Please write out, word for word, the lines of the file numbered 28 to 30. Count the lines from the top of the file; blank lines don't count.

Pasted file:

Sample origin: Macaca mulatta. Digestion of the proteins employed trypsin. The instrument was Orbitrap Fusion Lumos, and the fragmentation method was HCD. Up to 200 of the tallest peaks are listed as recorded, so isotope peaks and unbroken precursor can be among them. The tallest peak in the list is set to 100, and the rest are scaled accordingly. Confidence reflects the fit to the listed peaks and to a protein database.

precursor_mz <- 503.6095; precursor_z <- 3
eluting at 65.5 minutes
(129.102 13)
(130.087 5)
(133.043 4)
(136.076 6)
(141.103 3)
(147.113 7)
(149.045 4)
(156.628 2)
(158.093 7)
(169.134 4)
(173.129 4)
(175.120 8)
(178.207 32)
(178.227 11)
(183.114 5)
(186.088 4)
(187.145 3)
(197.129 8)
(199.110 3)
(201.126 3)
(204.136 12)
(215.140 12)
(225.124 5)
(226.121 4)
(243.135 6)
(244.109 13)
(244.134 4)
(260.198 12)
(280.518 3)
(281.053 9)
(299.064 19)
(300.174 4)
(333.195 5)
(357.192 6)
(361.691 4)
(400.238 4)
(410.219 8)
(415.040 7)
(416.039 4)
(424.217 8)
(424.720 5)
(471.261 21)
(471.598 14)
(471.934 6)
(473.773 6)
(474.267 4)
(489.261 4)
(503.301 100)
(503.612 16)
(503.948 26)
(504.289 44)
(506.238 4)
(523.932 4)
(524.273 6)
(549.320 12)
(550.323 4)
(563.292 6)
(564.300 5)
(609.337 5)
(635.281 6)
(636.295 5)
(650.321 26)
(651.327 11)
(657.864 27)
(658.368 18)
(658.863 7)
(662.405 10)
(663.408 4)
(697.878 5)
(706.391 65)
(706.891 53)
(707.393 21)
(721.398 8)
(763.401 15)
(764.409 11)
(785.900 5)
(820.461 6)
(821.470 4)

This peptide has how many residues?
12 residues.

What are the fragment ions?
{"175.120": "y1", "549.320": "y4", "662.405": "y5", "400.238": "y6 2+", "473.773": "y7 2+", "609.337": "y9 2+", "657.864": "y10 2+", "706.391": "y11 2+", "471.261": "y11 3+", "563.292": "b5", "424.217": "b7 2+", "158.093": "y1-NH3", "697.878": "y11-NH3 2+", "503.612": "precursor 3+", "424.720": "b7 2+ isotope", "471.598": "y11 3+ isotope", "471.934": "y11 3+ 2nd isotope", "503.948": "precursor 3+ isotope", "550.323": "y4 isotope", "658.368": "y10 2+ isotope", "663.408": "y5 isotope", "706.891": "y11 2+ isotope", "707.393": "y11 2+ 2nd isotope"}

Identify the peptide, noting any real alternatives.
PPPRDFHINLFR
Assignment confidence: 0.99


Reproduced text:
(243.135 6)
(244.109 13)
(244.134 4)